Among the Russian Army’s many atrocities in its invasion of Ukraine, one stands out because of its ability to produce a continuum of pain and death: the targeting of Ukraine’s health care system, its medical professionals, and the patients under their care.
The damage by artillery and missile fire of Ukraine’s civilian health care system sets a benchmark for the violation of the rules of war and, if shown to be intentional, meets the definition of crimes against humanity.
The magnitude of destruction and the long-term implications to the suffering and death of Ukrainians is not fully appreciated. Prior to Russia’s invasion, Ukraine’s medical and public health systems were among the best in Eastern Europe. Decades of investment, rigorous medical training in-country and abroad, and advanced medical technologies allowed Ukraine to provide quality medical care to 44 million citizens. Medical services were delivered through a network of public and private hospitals, clinics, and community health programs, all staffed by clinicians trained at accredited medical and nursing schools.
Like other modern medical care systems, Ukraine’s had some baseline vulnerabilities. It was dependent upon fragile supply chains for foreign pharmaceuticals and on solitary centers of excellence for rapidly changing disciplines such as oncology and transplantation medicine. These centralized civilian systems proved especially defenseless in the face of Moscow’s missiles. The World Health Organization, in its most recent report, documented more than 109 attacks on healthcare facilities, 56 attacks on ambulances bearing red crosses, and the killing of more than 90 health care workers and patients. If found to be deliberate, these would be in gross violation of The Geneva Conventions.
In disaster medicine, the phenomena of increased deaths that follows the wreckage of health care services and loss of medical professionals is known colloquially as the “Killing Twice Effect.” In natural disasters, such as the 2010 earthquake in Haiti or the 2014-15 Ebola outbreak in West Africa, the deaths continued for years due to the destruction of local hospitals and loss of health care workers. In Ukraine, the disaster is not an earthquake or an epidemic, but rather, Russia’s Vladimir Putin. His senseless war in Ukraine is a textbook example of the Killing Twice Effect, resulting in an expansion of illness and death long after the last missile hits its target.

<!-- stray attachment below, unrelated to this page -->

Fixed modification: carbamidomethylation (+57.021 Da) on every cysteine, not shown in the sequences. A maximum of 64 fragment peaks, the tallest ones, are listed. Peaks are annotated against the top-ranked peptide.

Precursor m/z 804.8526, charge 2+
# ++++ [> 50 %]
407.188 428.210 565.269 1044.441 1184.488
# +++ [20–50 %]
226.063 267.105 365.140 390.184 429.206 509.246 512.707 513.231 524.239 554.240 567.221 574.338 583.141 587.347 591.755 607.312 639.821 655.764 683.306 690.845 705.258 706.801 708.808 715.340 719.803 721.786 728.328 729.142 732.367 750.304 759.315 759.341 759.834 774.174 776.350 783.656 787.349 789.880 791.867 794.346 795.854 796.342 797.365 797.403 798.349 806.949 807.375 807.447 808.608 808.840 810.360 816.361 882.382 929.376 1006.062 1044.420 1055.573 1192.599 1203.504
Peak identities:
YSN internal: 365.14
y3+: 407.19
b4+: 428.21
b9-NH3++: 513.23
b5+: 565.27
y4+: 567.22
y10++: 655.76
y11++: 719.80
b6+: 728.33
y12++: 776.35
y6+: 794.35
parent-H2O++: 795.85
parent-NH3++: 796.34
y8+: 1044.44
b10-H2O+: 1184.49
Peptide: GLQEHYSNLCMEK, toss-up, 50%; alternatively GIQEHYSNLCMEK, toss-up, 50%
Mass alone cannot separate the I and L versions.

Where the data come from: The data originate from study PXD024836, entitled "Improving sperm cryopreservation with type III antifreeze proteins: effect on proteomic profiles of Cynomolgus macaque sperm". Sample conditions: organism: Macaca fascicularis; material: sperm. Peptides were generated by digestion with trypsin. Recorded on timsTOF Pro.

Our international team of Ukrainian and American physicians, disaster medicine and chemical weapons experts, and academic medicine leaders have been working with Ukraine’s government, both within Kiev and across Europe and the U.S. Our team has offered a prescription to help protect what remains of Ukraine’s health care ecosystem and prevent its annihilation. Our solutions are not notional; they draw on painful lessons learned during past disasters, from an understanding of the Killing Twice Effect — and, most importantly, they leverage the resiliency and strength of Ukrainian clinicians and citizens.
This emergency guide to protect and preserve Ukraine’s health care has three critical components:
Protect and resupply Ukraine’s remaining hospitals. Our immediate priority is to protect Ukraine’s surviving hospitals in occupied and unoccupied territories. This includes preserving Ukrainian physicians, nurses and technicians, critical medical assets for wartime injuries such as blood banks and surgical services, and difficult-to-replace assets including imaging equipment and ultrasound. We prioritize people and the hospital community over the buildings themselves, which we cannot shield from Russian
In order to survive, Ukraine’s hospitals are becoming distributed, not centralized, and virtual, not physical. Much of this transition from peacetime effectiveness to wartime strategy is well underway. Examples of this include the March 9 attacks on Maternity Hospital No. 3 in Mariupol; the nurses had already relocated labor, delivery, and an improvised high-risk newborn nursery to the hospital basement, saving many lives during the bombardment. Similarly, the surgical team in Mariupol Hospital No. 4 relocated to the pre-op room because the windows of the operating room had been blown out as a result of bombing. Furthermore, in the National Cancer Institute in Kiev, patients received chemotherapy on hospital floors below ground during the first weeks of the war. These highlight a few of the ingenious tactics applied to reduce the impact of Russian bombs on civilian healthcare delivery.
Our team continues to expand our expertise and seeks additional assistance to keep Ukraine’s medical services operative during the expanding conflict. We also call upon physician counterparts practicing at prestigious Russian institutions to honor our shared, Hippocratic oath and join Russian protests demanding an end to strikes on Ukraine’s medical facilities. In the meantime, resupplying Ukrainian hospitals from countries including the U.S., Canada, Europe, and Israel must be ongoing. Ukraine has transformed itself to fight this war, and we aim to support its hospitals and healthcare workers in doing the same.